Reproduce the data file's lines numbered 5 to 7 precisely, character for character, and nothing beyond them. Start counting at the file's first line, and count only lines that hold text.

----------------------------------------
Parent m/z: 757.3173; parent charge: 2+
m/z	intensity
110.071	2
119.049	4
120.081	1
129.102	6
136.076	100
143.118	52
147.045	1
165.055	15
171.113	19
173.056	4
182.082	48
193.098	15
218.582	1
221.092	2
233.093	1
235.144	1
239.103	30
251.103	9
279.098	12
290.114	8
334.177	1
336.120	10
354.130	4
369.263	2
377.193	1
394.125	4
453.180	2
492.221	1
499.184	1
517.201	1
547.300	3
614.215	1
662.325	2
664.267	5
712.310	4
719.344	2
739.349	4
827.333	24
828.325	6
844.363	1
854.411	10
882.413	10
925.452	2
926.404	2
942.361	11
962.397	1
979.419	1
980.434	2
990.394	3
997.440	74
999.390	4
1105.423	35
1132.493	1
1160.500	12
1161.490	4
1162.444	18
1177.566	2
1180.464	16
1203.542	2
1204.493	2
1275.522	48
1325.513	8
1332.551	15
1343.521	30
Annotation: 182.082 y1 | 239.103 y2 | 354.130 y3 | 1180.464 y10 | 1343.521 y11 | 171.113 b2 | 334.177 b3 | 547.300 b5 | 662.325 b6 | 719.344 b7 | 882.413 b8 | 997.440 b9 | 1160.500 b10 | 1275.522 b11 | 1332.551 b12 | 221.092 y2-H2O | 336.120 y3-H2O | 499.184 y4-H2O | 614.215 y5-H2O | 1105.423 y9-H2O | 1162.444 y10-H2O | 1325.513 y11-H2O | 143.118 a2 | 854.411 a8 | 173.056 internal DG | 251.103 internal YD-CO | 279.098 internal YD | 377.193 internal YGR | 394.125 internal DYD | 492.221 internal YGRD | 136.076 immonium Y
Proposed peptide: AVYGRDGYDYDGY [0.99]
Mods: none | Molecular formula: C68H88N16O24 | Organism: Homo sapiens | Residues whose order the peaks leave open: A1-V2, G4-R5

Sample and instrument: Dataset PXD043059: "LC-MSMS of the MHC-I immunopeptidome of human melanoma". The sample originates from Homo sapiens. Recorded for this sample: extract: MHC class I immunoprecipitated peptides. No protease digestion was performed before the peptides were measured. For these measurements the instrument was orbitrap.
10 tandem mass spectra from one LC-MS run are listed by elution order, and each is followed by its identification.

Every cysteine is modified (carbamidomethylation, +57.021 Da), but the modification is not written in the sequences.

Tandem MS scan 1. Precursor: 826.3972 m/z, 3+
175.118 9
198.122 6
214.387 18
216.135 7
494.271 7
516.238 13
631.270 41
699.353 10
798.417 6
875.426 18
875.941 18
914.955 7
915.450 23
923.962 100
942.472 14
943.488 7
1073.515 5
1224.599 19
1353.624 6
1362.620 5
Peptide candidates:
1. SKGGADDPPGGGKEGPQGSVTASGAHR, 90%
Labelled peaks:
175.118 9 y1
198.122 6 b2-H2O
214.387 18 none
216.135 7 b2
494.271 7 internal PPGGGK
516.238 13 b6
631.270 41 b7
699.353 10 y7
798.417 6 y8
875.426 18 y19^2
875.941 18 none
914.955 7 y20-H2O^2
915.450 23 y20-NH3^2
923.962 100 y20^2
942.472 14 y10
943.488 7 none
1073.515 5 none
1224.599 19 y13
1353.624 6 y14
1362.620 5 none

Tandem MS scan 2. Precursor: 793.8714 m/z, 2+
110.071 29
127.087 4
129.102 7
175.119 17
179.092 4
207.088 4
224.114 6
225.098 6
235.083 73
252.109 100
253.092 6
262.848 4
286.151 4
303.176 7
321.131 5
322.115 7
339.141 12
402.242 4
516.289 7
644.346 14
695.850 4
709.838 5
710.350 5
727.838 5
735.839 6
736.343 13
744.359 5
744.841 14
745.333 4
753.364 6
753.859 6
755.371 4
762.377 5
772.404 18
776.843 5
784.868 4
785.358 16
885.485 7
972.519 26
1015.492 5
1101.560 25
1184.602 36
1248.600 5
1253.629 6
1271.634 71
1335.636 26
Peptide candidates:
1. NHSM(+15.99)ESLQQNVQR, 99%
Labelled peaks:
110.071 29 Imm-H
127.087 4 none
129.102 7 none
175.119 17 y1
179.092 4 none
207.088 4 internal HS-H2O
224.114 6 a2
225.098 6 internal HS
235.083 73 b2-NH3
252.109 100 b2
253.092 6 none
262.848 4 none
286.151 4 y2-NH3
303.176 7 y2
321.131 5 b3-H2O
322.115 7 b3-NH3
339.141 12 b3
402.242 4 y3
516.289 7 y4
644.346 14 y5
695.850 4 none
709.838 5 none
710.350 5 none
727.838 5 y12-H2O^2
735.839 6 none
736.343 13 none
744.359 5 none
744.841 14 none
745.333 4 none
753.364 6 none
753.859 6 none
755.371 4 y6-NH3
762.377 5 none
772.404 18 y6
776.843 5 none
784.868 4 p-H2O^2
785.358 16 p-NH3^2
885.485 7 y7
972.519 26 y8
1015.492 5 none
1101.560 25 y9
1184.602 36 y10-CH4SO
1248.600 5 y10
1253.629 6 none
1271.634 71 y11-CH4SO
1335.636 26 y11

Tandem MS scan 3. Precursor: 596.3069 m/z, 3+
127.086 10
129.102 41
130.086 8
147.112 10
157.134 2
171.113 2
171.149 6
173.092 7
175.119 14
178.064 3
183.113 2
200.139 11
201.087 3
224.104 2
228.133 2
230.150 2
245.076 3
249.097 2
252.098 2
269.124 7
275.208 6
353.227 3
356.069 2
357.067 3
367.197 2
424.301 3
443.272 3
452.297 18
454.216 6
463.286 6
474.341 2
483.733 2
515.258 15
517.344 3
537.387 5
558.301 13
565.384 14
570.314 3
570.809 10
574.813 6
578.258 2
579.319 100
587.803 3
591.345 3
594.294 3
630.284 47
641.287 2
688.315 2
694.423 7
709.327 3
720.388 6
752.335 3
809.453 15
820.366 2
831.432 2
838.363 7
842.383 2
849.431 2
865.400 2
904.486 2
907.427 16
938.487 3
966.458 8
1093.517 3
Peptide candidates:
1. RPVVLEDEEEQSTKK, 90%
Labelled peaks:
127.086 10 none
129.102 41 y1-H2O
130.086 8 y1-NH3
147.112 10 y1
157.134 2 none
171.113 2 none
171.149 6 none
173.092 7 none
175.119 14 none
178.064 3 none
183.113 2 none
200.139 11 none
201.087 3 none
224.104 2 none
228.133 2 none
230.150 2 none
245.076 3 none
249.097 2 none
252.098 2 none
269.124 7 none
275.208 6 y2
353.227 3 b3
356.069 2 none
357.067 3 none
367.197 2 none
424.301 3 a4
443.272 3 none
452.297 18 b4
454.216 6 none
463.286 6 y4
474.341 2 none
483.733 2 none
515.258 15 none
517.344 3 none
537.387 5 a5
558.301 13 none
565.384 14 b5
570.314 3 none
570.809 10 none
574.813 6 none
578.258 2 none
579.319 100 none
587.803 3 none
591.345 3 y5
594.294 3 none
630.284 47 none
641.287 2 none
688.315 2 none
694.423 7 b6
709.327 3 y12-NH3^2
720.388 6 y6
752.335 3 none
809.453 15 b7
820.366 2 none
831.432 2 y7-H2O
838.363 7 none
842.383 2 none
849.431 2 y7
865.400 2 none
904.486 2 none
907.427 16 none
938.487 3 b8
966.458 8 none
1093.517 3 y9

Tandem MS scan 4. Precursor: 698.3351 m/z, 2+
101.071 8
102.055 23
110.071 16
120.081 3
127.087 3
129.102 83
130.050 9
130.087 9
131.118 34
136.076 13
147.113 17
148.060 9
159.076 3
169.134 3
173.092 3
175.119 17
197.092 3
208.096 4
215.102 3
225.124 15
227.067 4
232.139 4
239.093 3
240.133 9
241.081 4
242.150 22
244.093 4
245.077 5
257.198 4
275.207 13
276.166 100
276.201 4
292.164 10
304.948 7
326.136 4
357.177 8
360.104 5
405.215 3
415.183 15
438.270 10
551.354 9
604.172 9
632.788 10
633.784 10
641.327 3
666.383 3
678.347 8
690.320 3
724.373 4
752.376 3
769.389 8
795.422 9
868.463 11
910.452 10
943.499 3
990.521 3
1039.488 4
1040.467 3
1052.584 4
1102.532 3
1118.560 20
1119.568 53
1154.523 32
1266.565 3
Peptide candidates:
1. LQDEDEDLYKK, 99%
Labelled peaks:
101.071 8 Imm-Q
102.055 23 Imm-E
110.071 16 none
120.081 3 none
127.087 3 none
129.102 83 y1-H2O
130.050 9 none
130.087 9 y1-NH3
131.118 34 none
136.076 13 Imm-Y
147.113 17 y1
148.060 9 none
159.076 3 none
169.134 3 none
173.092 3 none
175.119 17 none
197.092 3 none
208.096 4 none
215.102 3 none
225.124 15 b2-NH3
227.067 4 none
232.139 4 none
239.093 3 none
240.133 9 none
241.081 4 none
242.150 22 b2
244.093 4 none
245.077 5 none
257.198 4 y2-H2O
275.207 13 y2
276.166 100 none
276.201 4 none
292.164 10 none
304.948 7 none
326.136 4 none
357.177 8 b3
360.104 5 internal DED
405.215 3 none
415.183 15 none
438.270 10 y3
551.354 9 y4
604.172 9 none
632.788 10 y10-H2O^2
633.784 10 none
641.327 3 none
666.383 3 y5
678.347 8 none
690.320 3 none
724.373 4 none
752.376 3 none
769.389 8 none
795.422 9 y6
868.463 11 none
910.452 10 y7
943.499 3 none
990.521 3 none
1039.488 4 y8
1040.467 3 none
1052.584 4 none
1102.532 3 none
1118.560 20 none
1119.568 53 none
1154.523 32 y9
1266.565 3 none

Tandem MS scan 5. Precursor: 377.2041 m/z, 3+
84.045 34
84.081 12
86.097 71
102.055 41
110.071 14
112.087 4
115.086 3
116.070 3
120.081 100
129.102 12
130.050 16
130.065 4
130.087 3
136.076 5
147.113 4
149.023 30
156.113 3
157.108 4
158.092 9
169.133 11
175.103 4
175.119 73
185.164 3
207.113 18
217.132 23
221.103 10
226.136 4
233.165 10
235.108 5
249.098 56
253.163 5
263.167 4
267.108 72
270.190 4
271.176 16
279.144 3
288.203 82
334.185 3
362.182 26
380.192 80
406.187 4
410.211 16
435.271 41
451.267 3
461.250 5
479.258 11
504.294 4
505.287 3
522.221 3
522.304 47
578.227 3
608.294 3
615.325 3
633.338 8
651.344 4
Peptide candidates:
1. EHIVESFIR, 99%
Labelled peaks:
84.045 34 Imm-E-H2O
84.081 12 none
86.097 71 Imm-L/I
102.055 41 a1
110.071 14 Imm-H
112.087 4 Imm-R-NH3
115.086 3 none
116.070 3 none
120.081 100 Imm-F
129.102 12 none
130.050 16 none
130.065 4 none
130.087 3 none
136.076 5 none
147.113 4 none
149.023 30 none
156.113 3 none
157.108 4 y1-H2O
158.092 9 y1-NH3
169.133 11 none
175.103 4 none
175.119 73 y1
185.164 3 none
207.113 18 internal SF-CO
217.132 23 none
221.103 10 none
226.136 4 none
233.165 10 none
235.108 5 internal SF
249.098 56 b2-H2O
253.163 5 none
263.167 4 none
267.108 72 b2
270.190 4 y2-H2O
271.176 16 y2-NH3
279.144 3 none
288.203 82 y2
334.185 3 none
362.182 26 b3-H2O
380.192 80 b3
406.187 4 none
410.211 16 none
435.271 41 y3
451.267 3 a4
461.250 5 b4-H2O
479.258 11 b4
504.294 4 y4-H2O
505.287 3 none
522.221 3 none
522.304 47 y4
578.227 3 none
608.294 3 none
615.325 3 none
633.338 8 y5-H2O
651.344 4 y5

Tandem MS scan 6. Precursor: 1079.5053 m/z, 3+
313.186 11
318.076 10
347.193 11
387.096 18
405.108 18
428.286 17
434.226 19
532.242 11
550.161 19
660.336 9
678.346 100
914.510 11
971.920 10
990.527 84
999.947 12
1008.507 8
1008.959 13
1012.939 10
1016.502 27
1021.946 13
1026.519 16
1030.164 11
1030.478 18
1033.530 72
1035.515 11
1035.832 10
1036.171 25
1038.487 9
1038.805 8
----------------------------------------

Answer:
120.081	1
129.102	6
136.076	100